It's amazing how much a change in our attitude and mindset towards fear can alter literally everything. Game development can be a lot of looking into the unknown and fearing the decision you have taken is the right one.      There's the fantasy football draft board from my main league this year. I got into it a little later than most of my friends, and I've always felt like I've had to play catch-up with their knowledge of players as well as the dynamics at play. You can see my team with a thick border around it - I went third this year.   If you've never played fantasy football before, every round you get to pick a player to add to your roster. We start at the top left and follow a snake pattern. If you went first in round 1, you will go last in round 2, etc.     What this means is it's not only about your knowledge of the players/teams/schedule, etc. But it's also a matter of looking at what other people are doing.   - What position is everyone else going for? - Will that player be available that round? - Is he/she going to take my pick?!   Plus, there's always the moments when someone makes a bad pick or didn't know this player was out for a few games. We're friends, so it's fine when we give each other a hard time (definitely a big part of the fun) - but I'm surprised how often in business and in our lives we're focused on what everyone else is doing and what they would do in our situation.   So this year, I made a plan, trusted my gut and used my instincts. Instincts in business and development is a simple way of saying “I trusted the accumulated knowledge and experience I have accumulated over the years to make this decision”.     Back to my Fantasy Football team; positions are worth more than others in most leagues, but our scoring makes Defenses and Tight Ends potentially very valuable. There are only a couple of players worth getting at those positions every year (in my opinion), so I decided to target those positions specifically.     And when I did, look at what happened. Everyone else began snatching those positions after I went for them first - you can see the picks of the same position by color. Right after I made my pick, the rest of the "worthwhile" players at the position were very quickly gone.   I had decided before the draft what position I was going for in each round. Everyone groaned when I went for Travis Kelce and the Bears Defense, but then they reacted to (and even emulated!) my picks.   Going for a Tight End in the third round is traditionally, a bad move. And a Defense in the seventh? Ridiculous! Sure, other teams were able to get good or ok players, but I got the best at two different slots on my team.   I had given serious thought towards my strategy and was confident in it because I knew why I was making the "ridiculous" picks.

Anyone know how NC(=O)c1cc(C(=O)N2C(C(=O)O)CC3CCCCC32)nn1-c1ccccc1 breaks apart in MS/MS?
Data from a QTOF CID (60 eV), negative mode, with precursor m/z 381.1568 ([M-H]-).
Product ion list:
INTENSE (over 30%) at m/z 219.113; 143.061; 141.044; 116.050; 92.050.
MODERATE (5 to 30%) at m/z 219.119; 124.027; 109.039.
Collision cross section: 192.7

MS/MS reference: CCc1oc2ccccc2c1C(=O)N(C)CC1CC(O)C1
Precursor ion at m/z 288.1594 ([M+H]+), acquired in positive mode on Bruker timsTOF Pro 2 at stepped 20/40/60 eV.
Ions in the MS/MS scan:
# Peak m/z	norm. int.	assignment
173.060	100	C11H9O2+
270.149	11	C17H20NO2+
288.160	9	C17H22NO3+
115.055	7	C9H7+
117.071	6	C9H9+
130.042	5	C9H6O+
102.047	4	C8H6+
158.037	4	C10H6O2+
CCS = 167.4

Because of my willingness to use a bold strategy, I forced other teams to react to me instead of me reacting to them.   At the end of this draft, my team ended up receiving the highest score on every rating service we checked. While anything can happen this season, I'm in a great spot.   Now I'm not trying to say you should have exclusively individual ideas that you just know are awesome. Quite the opposite - you should definitely run your ideas by others and consider their input voraciously, especially if they have years on you. All of it informs what you do and why.   And while it's easy to say "take risks!", putting it into practice can be far more difficult. It's one thing to take risk in a fantasy football league - quite another to add risk to your professional, business, and personal lives.   But if we are willing to be as bold and purposeful in the rest of our lives as we are in fantasy, Halo, or poker, we would "win" a lot more.   Noone's approached game audio the way Unlock is - but being confident in our research and the reasons why it's a better option for indie and mid-level teams is a huge part of why we're doing it!   Don't discount your thought process, strategy, and instinct. There's a reason you're doing what you do.